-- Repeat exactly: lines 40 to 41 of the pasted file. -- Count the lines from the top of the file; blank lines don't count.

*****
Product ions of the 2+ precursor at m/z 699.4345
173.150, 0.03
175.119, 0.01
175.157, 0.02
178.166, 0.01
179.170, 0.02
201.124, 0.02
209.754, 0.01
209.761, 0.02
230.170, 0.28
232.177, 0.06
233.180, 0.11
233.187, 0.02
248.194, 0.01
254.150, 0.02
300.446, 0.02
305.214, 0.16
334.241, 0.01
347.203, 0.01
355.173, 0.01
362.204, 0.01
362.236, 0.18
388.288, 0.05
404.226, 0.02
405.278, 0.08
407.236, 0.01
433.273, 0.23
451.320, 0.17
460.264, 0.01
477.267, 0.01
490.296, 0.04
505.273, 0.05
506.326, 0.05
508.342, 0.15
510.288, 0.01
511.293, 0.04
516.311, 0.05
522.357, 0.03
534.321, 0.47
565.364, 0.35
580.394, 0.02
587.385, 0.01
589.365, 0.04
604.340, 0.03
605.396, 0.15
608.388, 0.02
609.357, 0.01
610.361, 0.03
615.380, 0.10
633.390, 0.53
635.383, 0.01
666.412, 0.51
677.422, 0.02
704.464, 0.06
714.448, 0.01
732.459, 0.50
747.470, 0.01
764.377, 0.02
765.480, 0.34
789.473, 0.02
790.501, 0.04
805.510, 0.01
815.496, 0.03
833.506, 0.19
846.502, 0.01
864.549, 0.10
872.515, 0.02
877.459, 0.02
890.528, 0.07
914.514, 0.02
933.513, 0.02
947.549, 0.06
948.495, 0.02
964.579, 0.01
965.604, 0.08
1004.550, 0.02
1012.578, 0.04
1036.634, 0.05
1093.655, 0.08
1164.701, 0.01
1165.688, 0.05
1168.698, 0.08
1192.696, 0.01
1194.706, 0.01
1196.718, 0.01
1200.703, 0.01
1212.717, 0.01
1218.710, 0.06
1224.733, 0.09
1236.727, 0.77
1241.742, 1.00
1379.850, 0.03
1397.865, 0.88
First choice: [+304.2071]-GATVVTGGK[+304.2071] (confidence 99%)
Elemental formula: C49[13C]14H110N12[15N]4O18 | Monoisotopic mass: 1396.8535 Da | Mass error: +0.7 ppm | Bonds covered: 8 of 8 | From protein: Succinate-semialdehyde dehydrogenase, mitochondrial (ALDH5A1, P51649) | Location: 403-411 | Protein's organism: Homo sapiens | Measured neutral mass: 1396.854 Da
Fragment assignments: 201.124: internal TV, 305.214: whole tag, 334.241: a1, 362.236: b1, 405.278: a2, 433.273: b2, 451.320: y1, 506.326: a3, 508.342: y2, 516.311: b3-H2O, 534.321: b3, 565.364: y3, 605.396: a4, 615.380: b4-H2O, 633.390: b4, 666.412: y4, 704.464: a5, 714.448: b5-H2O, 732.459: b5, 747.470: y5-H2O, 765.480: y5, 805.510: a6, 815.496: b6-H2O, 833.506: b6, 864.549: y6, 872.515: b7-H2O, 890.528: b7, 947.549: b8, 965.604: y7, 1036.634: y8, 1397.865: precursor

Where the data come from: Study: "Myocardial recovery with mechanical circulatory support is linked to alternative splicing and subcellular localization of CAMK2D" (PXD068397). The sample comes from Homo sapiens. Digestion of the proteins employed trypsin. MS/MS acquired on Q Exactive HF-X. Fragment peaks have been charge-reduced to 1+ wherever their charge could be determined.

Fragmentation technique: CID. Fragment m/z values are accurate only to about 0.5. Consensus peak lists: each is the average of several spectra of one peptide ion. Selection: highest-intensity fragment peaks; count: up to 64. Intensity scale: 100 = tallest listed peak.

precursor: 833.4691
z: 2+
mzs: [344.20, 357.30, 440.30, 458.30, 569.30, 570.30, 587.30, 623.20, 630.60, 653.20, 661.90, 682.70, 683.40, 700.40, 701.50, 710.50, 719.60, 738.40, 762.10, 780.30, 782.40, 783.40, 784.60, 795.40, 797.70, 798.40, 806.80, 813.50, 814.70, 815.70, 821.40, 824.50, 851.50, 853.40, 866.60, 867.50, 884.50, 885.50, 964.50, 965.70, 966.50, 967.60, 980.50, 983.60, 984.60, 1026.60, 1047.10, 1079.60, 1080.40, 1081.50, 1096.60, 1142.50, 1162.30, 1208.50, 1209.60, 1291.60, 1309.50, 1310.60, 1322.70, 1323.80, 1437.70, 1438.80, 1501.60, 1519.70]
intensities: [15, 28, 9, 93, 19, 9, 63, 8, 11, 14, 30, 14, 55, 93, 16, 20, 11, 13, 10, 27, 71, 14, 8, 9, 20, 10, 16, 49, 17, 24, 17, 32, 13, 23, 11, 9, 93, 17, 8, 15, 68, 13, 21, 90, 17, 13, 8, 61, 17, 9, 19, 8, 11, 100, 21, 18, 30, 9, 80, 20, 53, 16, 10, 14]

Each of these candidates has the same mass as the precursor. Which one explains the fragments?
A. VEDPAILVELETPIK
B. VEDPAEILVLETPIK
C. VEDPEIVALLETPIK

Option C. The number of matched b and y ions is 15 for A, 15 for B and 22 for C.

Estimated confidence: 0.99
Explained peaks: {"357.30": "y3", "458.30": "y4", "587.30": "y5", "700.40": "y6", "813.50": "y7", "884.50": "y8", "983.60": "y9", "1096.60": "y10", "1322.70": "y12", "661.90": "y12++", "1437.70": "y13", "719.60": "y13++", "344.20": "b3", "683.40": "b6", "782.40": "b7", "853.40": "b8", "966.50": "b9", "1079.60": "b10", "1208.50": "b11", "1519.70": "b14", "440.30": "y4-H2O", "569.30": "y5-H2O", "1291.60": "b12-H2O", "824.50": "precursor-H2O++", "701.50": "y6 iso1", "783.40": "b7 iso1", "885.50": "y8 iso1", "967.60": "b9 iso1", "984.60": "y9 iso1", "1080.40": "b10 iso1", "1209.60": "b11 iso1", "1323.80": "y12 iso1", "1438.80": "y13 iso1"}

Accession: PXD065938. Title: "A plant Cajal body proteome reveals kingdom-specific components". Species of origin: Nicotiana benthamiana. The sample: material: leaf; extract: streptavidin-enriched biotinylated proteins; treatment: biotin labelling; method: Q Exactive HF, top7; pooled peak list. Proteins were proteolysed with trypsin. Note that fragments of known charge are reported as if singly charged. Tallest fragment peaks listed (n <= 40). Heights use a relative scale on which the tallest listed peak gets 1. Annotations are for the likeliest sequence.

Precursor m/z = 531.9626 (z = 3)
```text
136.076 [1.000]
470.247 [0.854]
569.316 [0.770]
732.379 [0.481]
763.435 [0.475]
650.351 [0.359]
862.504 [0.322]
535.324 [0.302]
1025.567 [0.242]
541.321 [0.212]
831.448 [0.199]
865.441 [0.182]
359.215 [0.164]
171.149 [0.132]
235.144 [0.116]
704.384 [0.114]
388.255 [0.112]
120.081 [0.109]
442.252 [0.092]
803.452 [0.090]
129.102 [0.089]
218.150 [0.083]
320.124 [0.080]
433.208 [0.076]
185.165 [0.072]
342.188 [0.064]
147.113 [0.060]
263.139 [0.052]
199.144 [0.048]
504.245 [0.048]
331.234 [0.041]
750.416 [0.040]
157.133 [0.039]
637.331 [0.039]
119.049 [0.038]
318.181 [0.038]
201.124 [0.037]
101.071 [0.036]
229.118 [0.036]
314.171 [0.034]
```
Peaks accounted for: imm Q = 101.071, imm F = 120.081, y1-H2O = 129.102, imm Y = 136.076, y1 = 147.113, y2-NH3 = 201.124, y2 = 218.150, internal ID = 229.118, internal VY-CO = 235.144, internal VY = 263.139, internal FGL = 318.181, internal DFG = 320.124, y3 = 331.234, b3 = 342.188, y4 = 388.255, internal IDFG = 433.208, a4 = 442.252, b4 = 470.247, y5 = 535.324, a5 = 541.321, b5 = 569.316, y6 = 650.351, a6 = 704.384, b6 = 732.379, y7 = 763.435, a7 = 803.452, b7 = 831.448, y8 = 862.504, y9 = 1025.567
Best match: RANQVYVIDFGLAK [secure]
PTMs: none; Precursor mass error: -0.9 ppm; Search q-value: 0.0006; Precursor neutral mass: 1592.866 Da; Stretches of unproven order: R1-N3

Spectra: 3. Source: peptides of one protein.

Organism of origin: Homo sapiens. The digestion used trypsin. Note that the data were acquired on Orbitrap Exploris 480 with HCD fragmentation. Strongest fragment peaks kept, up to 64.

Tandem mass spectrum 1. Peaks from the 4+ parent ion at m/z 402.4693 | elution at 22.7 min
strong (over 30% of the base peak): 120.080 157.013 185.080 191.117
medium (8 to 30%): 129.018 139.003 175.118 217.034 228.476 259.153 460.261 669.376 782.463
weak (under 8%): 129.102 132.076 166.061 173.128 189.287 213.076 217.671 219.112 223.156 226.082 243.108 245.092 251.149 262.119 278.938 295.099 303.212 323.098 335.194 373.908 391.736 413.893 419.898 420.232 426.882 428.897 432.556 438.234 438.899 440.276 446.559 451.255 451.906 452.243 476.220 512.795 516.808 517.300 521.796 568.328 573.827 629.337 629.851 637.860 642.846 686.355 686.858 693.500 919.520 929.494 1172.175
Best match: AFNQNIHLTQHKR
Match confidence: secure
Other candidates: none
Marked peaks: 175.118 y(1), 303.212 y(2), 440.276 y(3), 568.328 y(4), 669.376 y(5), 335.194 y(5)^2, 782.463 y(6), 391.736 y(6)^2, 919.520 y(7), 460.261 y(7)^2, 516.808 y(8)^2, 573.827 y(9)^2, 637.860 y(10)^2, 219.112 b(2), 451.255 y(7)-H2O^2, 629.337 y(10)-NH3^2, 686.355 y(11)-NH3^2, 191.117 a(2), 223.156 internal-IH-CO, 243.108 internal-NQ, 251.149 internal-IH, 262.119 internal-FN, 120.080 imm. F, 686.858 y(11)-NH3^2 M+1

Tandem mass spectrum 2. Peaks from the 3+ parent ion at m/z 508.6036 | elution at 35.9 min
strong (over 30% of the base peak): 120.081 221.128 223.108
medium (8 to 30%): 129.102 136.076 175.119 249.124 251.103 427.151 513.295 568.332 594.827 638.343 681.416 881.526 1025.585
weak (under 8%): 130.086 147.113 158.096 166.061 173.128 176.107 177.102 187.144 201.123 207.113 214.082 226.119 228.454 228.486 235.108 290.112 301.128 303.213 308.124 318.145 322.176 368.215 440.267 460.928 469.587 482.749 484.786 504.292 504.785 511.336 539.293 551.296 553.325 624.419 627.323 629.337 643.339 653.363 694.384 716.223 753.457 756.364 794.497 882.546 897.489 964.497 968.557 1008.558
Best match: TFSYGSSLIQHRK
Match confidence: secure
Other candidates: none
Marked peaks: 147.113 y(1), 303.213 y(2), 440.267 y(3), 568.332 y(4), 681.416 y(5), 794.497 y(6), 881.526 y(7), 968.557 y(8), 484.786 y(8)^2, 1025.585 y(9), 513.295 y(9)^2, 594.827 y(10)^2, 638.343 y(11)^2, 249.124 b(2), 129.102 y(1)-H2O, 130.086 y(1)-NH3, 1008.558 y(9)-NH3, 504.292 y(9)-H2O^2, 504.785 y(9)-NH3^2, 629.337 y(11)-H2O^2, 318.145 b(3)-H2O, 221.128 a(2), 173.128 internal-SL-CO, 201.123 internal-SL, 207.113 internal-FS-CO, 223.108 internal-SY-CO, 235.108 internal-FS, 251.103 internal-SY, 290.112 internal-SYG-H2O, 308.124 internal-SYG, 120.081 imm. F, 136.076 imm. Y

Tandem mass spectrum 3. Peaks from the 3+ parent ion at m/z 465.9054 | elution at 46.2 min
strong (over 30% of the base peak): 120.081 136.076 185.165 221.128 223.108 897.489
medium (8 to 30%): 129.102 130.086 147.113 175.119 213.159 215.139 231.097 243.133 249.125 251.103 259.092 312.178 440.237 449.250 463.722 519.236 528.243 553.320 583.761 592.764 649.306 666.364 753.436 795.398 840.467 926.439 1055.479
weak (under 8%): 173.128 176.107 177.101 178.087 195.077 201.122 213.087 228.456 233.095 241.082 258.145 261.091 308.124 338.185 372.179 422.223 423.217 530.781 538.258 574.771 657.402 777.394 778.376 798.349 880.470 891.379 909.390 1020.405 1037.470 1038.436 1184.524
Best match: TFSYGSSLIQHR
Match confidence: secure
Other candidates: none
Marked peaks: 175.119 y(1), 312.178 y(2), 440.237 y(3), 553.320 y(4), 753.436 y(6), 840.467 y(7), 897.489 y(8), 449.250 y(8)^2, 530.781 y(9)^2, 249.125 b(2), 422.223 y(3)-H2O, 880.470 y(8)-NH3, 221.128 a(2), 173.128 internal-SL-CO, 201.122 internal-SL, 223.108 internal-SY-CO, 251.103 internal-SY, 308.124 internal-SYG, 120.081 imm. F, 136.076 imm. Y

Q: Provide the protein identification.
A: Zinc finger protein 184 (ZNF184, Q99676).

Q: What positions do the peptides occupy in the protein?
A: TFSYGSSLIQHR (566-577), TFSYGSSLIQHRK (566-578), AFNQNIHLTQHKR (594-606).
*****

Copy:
565.364, 0.35
580.394, 0.02